Ataxic Cerebral Palsy
Ataxic cerebral palsy is the least common form, accounting for just 5-10% of cerebral palsy sufferers. “Ataxia” refers to a lack of coordination or control, which is the main characteristic of ataxic cerebral palsy. Specifically, it affects voluntary muscle movements. Children with this type of cerebral palsy often have difficulty executing smooth and precise movements. Movements may be jerky and poorly controlled. That can make all sorts of daily tasks very difficult – from buttoning a shirt to using a fork to walking. Ataxia also affects depth perception and balance, so those with ataxic cerebral palsy may be shaky or unsteady on their feet.
Ataxic cerebral palsy is often linked to damage to the cerebellum, which controls voluntary muscle movements.
Dyskinetic Cerebral Palsy
Dyskinetic cerebral palsy is an umbrella term encompassing several different subtypes. Dyskinetic types of cerebral palsy are characterized by involuntary muscle writhing and spasms. Dyskinetic forms of cerebral palsy are identified by the type of muscle movement the disorder causes: chorea, dystonia, and athetosis.
Choreiform Cerebral Palsy
“Chorea” comes from the Greek word meaning “to dance.” People with choreiform cerebral palsy experience involuntary fidgeting and twitching. Some forms of choreoathetoid cerebral palsy are mild, with small twitches and manageable spasms, while more severe forms involve wild and dramatic movements.
The twitches and spasms associated with chorea may also occur in conjunction with other types of cerebral palsy.
Dystonic Cerebral Palsy
Dystonic cerebral palsy is characterized by involuntary, slow, twisting or repetitive muscle movements. It can also cause children to adopt unusual postures. These movements and postures may be repetitive or sustained for long periods of time. Unfortunately, the movements may also be painful.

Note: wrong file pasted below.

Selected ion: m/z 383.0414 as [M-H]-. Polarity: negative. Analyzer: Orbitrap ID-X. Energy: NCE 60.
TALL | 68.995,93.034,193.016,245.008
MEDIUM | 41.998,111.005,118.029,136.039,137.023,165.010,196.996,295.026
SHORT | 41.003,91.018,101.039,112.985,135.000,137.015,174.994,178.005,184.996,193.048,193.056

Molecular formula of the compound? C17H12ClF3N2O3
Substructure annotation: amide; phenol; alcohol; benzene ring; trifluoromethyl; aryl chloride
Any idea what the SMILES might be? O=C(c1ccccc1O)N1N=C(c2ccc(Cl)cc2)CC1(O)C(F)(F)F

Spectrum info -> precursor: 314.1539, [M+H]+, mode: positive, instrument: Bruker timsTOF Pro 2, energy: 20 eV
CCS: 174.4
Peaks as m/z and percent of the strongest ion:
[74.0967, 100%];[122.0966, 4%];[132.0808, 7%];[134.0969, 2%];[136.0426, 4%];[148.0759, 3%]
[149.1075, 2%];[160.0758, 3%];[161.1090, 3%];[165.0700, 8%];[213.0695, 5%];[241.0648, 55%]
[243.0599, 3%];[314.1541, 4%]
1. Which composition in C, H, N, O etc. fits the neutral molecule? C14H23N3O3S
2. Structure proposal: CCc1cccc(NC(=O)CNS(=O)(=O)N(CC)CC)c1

Dystonic movements may be triggered by an attempt to control muscle movement or by fear, stress, pain, or anxiety.
Athetoid Cerebral Palsy
Athetoid cerebral palsy is characterized by slow, involuntary writhing. The writhing is often worse when the child attempts to move, but is usually present even when the child is at rest. Athetoid cerebral palsy makes it difficult for sufferers to maintain muscle tone; their muscles relax and tense or spasm involuntarily. That can make it difficult to stand or sit, let alone perform more precise movements.
Athetoid cerebral palsy often affects the entire body. Its effect on the lips and tongue typically cause some level of speech impediment.
Spastic Cerebral Palsy
Spastic cerebral palsy is the most common subtype and is associated with stiff muscles and awkward movements. It often affects just one side of the body or just the legs. In those cases, the child usually normal intelligence but may have difficulty forming clear speech. Sometimes, spastic cerebral palsy affects the entire body. This more severe form is usually accompanied by some level of intellectual disability. Children with severe spastic cerebral palsy often cannot walk and may suffer frequent seizures.
Mixed Cerebral Palsy
Not every instance of cerebral palsy fits into one of the three subtypes described above. Some children display a mix of symptoms that can’t be neatly categorized. These cases fall under the label of mixed cerebral palsy.